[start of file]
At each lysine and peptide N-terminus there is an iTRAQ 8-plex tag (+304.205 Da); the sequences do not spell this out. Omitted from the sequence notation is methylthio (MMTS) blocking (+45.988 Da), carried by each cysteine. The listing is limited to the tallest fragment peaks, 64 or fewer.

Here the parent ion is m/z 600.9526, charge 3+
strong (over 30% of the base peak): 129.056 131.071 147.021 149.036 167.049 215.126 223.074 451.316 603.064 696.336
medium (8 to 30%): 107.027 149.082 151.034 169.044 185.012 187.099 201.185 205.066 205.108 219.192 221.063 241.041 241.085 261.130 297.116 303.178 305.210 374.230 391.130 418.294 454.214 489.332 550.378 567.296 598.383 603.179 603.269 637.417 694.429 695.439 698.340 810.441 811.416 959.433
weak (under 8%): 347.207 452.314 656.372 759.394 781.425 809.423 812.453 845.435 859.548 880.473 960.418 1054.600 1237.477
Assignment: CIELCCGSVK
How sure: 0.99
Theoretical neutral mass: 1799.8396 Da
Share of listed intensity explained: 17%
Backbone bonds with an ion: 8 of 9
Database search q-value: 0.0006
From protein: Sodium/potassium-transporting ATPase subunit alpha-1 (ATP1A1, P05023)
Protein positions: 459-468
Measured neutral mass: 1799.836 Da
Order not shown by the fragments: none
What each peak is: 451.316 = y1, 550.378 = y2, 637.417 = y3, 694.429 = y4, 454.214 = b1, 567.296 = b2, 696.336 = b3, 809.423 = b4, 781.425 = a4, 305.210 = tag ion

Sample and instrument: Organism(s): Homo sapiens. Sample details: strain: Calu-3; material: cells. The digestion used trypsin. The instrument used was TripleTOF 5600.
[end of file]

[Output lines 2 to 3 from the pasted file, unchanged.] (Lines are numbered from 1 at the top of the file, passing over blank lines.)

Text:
Here the parent ion is m/z 600.9526, charge 3+
strong (over 30% of the base peak): 129.056 131.071 147.021 149.036 167.049 215.126 223.074 451.316 603.064 696.336